Oscar Wilde sentenced to two years hard labour

Historical Context Note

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Litencyc Editors (Independent Scholar - Europe)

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The Irish writer Oscar Wilde was at the height of his fame, with his most polished play, The Importance of Being Earnest running in London's St James's Theatre, when he became entangled in a series of legal trials that would lead to his imprisonment and fall from public favour. The Marquess of Queensbury (famous for codifying the modern rules of boxing) had a son, Lord Alfred Douglas, who had become Wilde's lover, and encouraged him to dabble in the London underworld of gay prostitution. Queensbury suspected this affair, and blamed Wilde for it, culminating in him leaving a calling card at Wilde's club on 18 February 1895, with the words 'Oscar Wilde, posing sodomite'.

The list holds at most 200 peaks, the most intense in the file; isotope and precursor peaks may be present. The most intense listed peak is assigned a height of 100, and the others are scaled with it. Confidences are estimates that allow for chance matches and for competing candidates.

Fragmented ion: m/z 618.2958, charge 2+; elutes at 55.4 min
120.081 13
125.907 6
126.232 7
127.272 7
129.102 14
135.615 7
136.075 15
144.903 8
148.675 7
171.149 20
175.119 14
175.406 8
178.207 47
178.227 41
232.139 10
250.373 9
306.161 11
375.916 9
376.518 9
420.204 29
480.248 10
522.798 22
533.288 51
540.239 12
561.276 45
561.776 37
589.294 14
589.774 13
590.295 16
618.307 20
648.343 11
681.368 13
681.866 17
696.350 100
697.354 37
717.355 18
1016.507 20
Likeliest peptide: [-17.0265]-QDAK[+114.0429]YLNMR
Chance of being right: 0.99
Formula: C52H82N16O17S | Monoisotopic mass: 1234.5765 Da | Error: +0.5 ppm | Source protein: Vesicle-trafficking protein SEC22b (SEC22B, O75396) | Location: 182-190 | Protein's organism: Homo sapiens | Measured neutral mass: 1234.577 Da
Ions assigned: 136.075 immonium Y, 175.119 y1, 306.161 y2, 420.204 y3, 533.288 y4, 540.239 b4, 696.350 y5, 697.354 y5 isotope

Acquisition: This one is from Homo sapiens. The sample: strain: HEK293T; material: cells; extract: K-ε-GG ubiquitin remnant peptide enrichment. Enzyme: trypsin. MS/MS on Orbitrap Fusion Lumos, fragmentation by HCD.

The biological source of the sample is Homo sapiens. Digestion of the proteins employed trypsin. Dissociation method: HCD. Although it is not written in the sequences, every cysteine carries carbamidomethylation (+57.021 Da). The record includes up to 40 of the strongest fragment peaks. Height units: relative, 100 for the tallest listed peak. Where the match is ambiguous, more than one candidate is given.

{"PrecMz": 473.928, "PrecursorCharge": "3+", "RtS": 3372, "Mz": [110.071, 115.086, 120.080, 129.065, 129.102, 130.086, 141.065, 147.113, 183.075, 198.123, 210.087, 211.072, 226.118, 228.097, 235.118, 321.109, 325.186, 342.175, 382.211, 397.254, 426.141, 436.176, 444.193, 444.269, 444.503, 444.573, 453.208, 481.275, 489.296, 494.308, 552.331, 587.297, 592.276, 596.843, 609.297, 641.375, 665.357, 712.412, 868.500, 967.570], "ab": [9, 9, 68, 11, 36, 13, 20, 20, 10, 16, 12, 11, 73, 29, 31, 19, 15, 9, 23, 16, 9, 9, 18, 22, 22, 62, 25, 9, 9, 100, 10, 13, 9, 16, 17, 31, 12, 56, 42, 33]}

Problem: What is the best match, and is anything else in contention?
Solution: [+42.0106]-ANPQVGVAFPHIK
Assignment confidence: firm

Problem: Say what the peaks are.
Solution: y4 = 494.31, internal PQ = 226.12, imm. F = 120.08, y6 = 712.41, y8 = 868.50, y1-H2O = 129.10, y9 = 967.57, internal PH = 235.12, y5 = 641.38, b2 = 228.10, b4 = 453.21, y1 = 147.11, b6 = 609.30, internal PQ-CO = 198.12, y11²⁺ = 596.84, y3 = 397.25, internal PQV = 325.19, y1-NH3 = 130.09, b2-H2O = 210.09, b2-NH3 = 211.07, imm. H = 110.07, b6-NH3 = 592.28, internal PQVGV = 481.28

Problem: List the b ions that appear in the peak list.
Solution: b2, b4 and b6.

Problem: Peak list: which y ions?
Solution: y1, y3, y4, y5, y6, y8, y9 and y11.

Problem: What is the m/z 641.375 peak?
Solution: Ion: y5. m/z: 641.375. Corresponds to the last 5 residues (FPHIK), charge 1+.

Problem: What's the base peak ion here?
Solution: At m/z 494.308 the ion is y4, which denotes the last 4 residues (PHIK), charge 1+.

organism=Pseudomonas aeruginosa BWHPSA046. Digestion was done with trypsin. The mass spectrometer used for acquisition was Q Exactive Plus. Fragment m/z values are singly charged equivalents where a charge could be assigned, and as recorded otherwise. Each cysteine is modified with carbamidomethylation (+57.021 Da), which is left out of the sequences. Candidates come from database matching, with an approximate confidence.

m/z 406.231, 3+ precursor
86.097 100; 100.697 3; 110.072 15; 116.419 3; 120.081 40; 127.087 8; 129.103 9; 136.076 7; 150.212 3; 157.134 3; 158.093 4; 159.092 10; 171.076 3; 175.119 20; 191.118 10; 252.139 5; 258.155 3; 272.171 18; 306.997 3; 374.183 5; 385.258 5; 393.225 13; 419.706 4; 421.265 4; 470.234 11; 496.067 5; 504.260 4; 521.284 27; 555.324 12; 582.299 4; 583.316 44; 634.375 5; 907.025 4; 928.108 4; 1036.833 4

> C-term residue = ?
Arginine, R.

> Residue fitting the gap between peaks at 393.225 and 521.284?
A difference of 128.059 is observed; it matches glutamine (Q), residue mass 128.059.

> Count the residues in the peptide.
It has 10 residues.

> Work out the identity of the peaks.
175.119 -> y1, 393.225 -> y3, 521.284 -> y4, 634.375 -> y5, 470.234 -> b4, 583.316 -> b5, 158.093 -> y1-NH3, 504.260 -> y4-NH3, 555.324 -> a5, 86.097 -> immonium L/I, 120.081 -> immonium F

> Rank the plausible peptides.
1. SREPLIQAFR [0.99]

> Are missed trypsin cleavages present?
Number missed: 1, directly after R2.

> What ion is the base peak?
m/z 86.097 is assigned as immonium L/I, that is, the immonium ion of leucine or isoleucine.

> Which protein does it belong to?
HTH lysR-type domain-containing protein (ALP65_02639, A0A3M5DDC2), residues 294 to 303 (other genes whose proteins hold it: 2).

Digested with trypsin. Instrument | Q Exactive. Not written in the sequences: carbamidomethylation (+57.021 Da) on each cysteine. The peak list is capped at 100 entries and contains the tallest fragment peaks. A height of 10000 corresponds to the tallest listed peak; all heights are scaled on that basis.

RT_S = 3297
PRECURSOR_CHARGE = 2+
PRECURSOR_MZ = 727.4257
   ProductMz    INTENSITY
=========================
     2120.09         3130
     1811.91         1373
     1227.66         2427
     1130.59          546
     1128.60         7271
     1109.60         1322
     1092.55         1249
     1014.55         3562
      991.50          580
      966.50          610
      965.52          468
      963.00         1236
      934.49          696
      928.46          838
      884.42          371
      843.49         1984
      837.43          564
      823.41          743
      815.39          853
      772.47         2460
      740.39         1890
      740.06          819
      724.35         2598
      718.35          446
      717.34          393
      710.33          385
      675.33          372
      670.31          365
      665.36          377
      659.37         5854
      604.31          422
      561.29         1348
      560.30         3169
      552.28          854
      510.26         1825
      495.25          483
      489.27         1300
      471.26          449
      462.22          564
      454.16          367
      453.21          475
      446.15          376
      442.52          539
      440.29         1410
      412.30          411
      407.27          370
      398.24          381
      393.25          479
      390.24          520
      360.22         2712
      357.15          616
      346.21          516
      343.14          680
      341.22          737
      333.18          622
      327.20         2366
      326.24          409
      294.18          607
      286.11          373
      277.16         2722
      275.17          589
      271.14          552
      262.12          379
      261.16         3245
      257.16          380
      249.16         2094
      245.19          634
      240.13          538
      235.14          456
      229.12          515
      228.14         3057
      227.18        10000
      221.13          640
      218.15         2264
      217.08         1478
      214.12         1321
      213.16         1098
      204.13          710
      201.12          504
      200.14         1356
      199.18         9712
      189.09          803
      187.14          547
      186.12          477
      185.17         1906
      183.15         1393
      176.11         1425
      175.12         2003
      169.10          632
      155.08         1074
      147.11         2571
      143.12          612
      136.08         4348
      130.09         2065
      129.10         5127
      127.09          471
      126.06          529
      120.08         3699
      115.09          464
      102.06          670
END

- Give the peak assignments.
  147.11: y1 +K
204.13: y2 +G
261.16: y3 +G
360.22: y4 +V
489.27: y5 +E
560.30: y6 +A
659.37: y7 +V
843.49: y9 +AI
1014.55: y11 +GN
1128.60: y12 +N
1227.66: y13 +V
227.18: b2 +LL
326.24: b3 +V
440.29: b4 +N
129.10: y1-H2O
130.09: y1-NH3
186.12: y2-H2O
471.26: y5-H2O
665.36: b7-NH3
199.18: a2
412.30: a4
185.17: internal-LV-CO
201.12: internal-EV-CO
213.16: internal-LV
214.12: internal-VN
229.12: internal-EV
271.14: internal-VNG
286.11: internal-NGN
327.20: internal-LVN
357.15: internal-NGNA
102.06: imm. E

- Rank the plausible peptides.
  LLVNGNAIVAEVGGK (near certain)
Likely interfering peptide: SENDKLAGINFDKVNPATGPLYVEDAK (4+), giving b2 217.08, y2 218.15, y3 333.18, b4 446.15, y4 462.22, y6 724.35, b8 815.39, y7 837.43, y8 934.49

Against his better judgement, Wilde took Queensbury to c…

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Citation: Editors, Litencyc. "Oscar Wilde sentenced to two years hard labour". The Literary Encyclopedia. First published 30 August 2013 [https://www.litencyc.com/php/stopics.php?rec=true&UID=5411, accessed 07 February 2023.]

5411 Oscar Wilde sentenced to two years hard labour 2 Historical context notes are intended to give basic and preliminary information on a topic. In some cases they will be expanded into longer entries as the Literary Encyclopedia evolves.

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